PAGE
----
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AAPS J. 2011 March; 13(1): 20–29.
Published online 2010 November 6. doi:  10.1208/s12248-010-9240-y
PMCID: PMC3032094

Microcalorimetric Method to Assess Phagocytosis: Macrophage-Nanoparticle Interactions

Abstract

This study evaluated the use of isothermal microcalorimetry (ITMC) to detect macrophage–nanoparticle interactions. Four different nanoparticle (NP) formulations were prepared: uncoated poly(isobutyl cyanoacrylate) (PIBCA), polysorbate-80-coated PIBCA, gelatin, and mannosylated gelatin NPs. Changes in NP formulations were aimed to either enhance or decrease macrophage–NP interactions via phagocytosis. Alveolar macrophages were cultured on glass slabs and inserted in the ITMC instrument. Thermal activities of the macrophages alone and after titration of 100 μL of NP suspensions were compared. The relative interactive coefficients of macrophage–NP interactions were calculated using the heat exchange observed after NP titration. Control experiments were performed using cytochalasin B (Cyto B), a known phagocytosis inhibitor. The results of NP titration showed that the total thermal activity produced by macrophages changed according to the NP formulation. Mannosylated gelatin NPs were associated with the highest heat exchange, 75.4 ± 7.5 J, and thus the highest relative interactive coefficient, 9,269 ± 630 M-1. Polysorbate-80-coated NPs were associated with the lowest heat exchange, 15.2 ± 3.4 J, and the lowest interactive coefficient, 890 ± 120 M-1. Cyto B inhibited macrophage response to NPs, indicating a connection between the thermal activity recorded and NP phagocytosis. These results are in agreement with flow cytometry results. ITMC is a valuable tool to monitor the biological responses to nano-sized dosage forms such as NPs. Since the thermal activity of macrophage–NP interactions differed according to the type of NPs used, ITMC may provide a method to better understand phagocytosis and further the development of colloidal dosage forms.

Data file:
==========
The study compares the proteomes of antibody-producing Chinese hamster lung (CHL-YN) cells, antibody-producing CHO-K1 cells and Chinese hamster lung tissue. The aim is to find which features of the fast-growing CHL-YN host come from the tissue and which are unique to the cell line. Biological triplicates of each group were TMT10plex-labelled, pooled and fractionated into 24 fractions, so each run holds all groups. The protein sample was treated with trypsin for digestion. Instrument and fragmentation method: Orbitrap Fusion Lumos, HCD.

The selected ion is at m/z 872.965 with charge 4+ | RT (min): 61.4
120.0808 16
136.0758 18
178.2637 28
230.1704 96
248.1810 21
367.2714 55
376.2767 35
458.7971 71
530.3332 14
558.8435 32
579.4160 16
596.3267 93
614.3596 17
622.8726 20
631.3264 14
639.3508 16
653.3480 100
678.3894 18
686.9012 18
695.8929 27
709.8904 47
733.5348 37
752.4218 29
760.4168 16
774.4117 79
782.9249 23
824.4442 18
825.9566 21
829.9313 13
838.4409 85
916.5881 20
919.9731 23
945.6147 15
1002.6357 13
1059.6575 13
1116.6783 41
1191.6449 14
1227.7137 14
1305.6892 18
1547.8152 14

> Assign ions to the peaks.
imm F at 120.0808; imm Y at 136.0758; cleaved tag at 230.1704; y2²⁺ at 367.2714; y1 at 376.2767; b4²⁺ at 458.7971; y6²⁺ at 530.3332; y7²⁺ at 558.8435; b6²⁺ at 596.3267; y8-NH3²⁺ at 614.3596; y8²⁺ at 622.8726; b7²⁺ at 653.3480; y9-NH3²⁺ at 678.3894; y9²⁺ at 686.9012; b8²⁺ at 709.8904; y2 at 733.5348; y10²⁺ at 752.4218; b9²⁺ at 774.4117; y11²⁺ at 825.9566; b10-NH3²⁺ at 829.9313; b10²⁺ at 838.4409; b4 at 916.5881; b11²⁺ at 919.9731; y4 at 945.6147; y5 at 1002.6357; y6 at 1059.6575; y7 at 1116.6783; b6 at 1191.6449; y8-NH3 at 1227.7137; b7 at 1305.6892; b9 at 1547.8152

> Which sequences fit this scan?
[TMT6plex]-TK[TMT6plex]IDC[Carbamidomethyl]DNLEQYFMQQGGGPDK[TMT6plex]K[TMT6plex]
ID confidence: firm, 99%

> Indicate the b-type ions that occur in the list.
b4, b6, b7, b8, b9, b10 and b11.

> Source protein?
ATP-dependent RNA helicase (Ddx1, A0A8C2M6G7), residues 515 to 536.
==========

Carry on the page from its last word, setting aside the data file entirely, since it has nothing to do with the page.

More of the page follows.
Electronic supplementary material

The online version of this article (doi:10.1208/s12248-010-9240-y) contains supplementary material, which is available to authorized users.

Key words: flow cytometry, isothermal microcalorimetry, macrophages, nanoparticles, phagocytosis

INTRODUCTION

Since the emergence of colloidal delivery systems, phagocytosis mediated by macrophages has been extensively studied (14). This phenomenon is an innate immune defense mechanism that has a substantial impact on the success or failure of any treatment that involves colloidal delivery systems, including nanoparticles (NPs) (57). Macrophages are considered targets and sites of action in specific diseases, such as AIDS and Leishmania infections and TB, in which phagocytotic cells are hosts for the virulent agent (810). In other diseases such as cancer, macrophages are normally considered obstacles to be avoided in order to enable NPs to have longer circulation times, thus increasing their chance of reaching cancerous cells (11,12). Therefore, different strategies were developed to manipulate the structure of NPs and, consequently, to control the cellular response of macrophages to enhance or inhibit phagocytosis (13,14). Coating the surface of NPs with a hydrophilic surfactant such as polysorbate-80 was a strategy extensively studied to decrease phagocytosis to obtain long-circulating NPs (1518). On the other hand, phagocytosis can be enhanced by targeting special receptors on the surface of macrophages, especially the mannose receptor. This was achieved by tagging NP surfaces with mannose moieties via surface association and/or chemical linkage (1921). Monitoring changes in phagocytosis is essential to assess the macrophage cellular response to NPs of different structures.

Fluorescence microscopy and flow cytometry are normally used to assess phagocytosis. Both technologies require NPs to possess fluorescence properties in order to be detected intracellularly after being phagocytosed by macrophages as they estimate the percentage of cell populations that express the fluorescence properties of the probe (2224). Therefore, NPs or any other colloidal delivery system must be tagged with fluorescent probes before detection by fluorescence microscopy or flow cytometry (25,26). Moreover, these techniques can assess phagocytosis that has been accomplished, but cannot monitor phagocytosis in real time.